That seems like distant history now, after Alabama pounded Clemson 24-6 as 3.5-point favorites to help the house start 2018 with a flush cash drawer. It also helps that the action split in tonight’s national championship game is reversed, with William Hill now printing nearly 70 percent of its tickets on Alabama.

It’s safe to say now that the conventionally-spread concerns with Alabama going into the Clemson game were overblown. But it’s just as dangerous to completely ignore them and act as if they’ll have no bearing against Georgia.

The betting market seems to have committed a recurring sin — Overreacting to one game. Alabama is not perfect, and many of the reasons why people were picking Clemson apply even stronger in a showdown with Georgia.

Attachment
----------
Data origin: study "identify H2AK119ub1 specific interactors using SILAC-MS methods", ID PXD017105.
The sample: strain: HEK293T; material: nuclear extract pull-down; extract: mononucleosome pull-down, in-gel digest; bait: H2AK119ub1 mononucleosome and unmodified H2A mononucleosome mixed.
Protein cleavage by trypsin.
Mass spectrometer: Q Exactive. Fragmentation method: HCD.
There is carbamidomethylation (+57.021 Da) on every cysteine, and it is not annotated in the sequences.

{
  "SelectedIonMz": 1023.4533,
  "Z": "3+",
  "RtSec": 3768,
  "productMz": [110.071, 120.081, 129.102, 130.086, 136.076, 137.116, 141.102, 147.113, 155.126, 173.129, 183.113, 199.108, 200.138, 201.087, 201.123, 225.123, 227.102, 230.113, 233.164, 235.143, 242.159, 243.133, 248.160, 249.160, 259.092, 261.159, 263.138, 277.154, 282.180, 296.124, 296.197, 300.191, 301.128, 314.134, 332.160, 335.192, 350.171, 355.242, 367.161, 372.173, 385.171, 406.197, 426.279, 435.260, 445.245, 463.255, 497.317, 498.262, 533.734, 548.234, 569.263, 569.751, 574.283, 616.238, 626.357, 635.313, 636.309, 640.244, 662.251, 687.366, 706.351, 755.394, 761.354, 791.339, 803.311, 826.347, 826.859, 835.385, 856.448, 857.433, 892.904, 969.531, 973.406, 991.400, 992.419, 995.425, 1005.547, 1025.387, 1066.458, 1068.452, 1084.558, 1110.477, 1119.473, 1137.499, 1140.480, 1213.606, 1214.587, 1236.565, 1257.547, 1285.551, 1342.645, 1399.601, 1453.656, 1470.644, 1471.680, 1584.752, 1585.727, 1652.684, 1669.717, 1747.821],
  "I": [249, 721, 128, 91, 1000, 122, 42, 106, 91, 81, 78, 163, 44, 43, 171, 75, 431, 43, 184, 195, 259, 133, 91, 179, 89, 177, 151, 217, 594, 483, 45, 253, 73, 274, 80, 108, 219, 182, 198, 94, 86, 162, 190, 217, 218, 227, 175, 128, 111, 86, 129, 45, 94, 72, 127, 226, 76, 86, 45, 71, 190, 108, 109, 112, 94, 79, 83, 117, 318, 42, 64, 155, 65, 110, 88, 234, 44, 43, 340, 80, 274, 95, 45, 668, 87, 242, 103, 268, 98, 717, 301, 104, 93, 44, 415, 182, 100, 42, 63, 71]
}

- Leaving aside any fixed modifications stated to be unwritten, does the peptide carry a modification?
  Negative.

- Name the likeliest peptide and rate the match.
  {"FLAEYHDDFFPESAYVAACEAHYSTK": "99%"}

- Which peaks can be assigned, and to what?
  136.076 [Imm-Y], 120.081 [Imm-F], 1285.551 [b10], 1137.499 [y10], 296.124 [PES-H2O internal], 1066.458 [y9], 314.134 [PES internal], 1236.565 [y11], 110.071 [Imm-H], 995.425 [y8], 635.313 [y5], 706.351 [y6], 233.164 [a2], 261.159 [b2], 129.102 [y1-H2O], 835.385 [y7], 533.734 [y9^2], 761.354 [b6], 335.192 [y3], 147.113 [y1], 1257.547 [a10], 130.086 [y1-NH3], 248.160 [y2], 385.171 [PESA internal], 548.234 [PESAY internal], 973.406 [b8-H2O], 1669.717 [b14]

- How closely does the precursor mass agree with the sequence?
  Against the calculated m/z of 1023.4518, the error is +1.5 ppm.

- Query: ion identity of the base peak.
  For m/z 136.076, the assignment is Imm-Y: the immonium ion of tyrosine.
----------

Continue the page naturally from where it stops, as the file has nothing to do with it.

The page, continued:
The Crimson Tide’s linebacker situation seems like a good place to start. They’ve dealt with injuries all year, and looked to be at their most vulnerable down the stretch of the regular season after Shaun-Dion Hamilton went down with a fractured kneecap.

Alabama’s defense looked a rung below past versions in finishing the season 1-3 against the spread with the only cover a 56-0 blowout of outmatched Mercer as 49.5-point favorites. The Crimson Tide healed up and weathered the storm against the Tigers, impressively holding them to less than 3 yards per play.

But sophomore linebacker Anfernee Jenkins was their MVP in the game — despite Da’Ron Payne, whose memorable touchdown was set up by Jenkins’ pressure, winning the actual award — and now he’s joining Hamilton on the sidelines. Jennings played like a man possessed against Clemson before his knee gave out, and he almost immediately underwent surgery.